Around the same time, Von Doom was also helping the label Kill Rock Stars rebuild its website, making code for things like secure preview streams and listings. He realized he could pool all of the tools he coded and make them freely available to whoever wanted them, with no strings attached.

“At the beginning, the idea was, take this, copy and paste it, change it, make it your own,” Von Doom explains. Together, the CASH co-founders decided to start a nonprofit by and for artists, making all of the tools open-source, meaning that “we wouldn’t have any copyright-able trade secrets in the code.”

The openness of the early internet was promising and empowering for artists, but as the digital world became more centralized and corporate, run by VC-funded, data-driven startups, that promise faded; the relationship between artists and digital platforms grew increasingly exploitative, and the relationships between artists and fans became defined by private business interests.

“Artists deserve agency over their own way forward,” Von Doom contends. He sees CASH as a protest not just to music industry shadiness, but also more generally to the state of internet platforms: “The way that the internet is being shaped by Silicon Valley is all about centralizing knowledge. It’s all about sales and advertising.”

This environment thrives on big data and dilutes all music down to content. “When you subjugate something and call it content, that means it’s contained,” Von Doom suggests. “I don’t want art to be contained. I want it to be free and to run around and be weird and messy.”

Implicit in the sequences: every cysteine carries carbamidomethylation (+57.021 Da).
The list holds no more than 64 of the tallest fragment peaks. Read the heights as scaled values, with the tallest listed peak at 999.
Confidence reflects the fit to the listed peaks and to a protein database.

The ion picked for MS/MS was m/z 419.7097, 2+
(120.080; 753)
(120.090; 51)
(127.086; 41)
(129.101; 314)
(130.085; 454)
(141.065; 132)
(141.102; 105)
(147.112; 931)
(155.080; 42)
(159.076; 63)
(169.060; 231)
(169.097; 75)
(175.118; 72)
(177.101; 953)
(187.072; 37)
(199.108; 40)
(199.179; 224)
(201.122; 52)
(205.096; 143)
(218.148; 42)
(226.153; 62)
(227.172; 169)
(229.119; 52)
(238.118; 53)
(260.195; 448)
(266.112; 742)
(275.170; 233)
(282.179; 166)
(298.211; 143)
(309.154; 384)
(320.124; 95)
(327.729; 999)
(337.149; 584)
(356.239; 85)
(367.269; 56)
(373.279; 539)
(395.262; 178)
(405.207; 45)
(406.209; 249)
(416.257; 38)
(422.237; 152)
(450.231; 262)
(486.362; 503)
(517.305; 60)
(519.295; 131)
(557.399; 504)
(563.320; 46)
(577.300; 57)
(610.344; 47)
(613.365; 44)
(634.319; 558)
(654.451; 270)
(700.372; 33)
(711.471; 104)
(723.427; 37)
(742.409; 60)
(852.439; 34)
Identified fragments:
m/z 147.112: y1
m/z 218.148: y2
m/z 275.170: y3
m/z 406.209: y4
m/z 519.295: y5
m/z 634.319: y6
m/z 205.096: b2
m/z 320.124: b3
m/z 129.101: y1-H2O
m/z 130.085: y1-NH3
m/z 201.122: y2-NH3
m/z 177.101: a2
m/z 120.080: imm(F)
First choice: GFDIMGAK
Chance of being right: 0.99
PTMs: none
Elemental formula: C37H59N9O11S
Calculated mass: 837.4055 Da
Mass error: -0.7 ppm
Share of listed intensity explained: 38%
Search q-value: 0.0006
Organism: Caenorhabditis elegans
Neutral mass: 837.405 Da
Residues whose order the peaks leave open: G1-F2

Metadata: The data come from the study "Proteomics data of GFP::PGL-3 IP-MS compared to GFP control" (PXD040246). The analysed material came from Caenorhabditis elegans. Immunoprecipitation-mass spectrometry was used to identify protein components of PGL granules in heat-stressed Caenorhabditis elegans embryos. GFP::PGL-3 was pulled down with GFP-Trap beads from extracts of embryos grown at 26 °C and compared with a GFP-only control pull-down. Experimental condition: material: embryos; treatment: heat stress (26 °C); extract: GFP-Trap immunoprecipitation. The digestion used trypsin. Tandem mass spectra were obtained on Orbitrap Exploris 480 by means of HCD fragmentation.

CASH works towards its mission through education, specifically teaching artists about the shifting music business with its editorial outlet Watt.

“We believe musicians have been ripped off and treated poorly since the dawn of the recorded era,” explains Maggie Vail, the organization’s current executive director. “And it only seems to get worse in the digital era, when it should have gotten better, if people hadn’t gotten so greedy.”

Vail started her career in music working at the independent punk label Kill Rock Stars, a label that was created as a response to the predatory major label system. CASH helps artists to stick to those types of values in a digital economy and resist new forms of corporate exploitation of art.

Repeatedly, Vail watched musicians build communities on platforms that routinely fail to generate profits and then shut down. This left artists disoriented, sometimes cut off from their messages and contacts.